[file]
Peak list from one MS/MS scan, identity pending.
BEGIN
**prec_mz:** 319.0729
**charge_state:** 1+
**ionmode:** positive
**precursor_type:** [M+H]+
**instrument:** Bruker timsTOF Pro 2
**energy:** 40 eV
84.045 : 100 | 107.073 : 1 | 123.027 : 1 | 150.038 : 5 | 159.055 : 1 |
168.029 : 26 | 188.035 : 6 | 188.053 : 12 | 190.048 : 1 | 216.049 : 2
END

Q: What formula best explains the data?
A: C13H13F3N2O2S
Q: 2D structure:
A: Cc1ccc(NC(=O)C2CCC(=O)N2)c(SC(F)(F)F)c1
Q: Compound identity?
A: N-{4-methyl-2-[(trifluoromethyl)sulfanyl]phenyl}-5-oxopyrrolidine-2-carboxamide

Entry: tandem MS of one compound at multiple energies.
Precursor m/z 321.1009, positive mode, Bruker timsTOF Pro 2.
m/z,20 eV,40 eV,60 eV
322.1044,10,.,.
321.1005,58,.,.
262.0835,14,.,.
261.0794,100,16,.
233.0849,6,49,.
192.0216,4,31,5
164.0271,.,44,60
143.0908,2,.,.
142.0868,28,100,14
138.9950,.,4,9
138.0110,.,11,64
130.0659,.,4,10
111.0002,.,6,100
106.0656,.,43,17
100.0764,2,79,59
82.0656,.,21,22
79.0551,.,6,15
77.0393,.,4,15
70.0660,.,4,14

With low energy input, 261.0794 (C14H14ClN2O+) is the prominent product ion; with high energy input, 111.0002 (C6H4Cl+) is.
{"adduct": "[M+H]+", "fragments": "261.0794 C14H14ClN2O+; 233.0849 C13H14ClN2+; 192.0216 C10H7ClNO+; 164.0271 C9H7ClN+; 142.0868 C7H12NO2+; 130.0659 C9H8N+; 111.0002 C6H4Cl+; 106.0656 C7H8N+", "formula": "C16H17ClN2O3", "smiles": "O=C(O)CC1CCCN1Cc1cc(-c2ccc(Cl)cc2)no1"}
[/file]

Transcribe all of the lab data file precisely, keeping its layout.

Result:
Peak list from one MS/MS scan, identity pending.
BEGIN
**prec_mz:** 319.0729
**charge_state:** 1+
**ionmode:** positive
**precursor_type:** [M+H]+
**instrument:** Bruker timsTOF Pro 2
**energy:** 40 eV
84.045 : 100 | 107.073 : 1 | 123.027 : 1 | 150.038 : 5 | 159.055 : 1 |
168.029 : 26 | 188.035 : 6 | 188.053 : 12 | 190.048 : 1 | 216.049 : 2
END

Q: What formula best explains the data?
A: C13H13F3N2O2S
Q: 2D structure:
A: Cc1ccc(NC(=O)C2CCC(=O)N2)c(SC(F)(F)F)c1
Q: Compound identity?
A: N-{4-methyl-2-[(trifluoromethyl)sulfanyl]phenyl}-5-oxopyrrolidine-2-carboxamide

Entry: tandem MS of one compound at multiple energies.
Precursor m/z 321.1009, positive mode, Bruker timsTOF Pro 2.
m/z,20 eV,40 eV,60 eV
322.1044,10,.,.
321.1005,58,.,.
262.0835,14,.,.
261.0794,100,16,.
233.0849,6,49,.
192.0216,4,31,5
164.0271,.,44,60
143.0908,2,.,.
142.0868,28,100,14
138.9950,.,4,9
138.0110,.,11,64
130.0659,.,4,10
111.0002,.,6,100
106.0656,.,43,17
100.0764,2,79,59
82.0656,.,21,22
79.0551,.,6,15
77.0393,.,4,15
70.0660,.,4,14

With low energy input, 261.0794 (C14H14ClN2O+) is the prominent product ion; with high energy input, 111.0002 (C6H4Cl+) is.
{"adduct": "[M+H]+", "fragments": "261.0794 C14H14ClN2O+; 233.0849 C13H14ClN2+; 192.0216 C10H7ClNO+; 164.0271 C9H7ClN+; 142.0868 C7H12NO2+; 130.0659 C9H8N+; 111.0002 C6H4Cl+; 106.0656 C7H8N+", "formula": "C16H17ClN2O3", "smiles": "O=C(O)CC1CCCN1Cc1cc(-c2ccc(Cl)cc2)no1"}